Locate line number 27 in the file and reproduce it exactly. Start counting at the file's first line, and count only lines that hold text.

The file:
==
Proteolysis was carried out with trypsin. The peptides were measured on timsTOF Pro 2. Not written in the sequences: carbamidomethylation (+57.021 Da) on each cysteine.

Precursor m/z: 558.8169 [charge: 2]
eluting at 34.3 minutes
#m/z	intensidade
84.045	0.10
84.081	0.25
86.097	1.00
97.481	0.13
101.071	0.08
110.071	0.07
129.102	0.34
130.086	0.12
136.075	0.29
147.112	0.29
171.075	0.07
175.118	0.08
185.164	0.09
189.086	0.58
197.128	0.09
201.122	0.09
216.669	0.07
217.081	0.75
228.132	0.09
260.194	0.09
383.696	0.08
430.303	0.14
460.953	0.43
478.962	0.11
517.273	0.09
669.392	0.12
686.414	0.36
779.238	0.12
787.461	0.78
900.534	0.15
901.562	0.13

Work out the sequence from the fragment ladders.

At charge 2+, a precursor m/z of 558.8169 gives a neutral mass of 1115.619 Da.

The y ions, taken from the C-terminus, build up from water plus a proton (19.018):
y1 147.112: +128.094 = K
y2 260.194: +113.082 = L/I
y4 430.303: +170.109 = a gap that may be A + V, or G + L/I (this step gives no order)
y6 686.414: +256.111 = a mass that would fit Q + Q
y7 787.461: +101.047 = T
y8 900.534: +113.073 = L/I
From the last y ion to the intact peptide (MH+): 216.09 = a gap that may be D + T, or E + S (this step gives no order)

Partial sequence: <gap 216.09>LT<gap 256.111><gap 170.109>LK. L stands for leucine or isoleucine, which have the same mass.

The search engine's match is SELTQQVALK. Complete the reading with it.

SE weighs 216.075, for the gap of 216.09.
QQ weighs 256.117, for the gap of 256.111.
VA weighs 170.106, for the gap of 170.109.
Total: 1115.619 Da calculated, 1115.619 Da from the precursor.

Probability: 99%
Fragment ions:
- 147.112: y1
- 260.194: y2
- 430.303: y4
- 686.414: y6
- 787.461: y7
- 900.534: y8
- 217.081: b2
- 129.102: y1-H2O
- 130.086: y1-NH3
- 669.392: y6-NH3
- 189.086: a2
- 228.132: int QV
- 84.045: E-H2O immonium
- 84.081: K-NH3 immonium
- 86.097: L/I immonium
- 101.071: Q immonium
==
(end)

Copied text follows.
460.953	0.43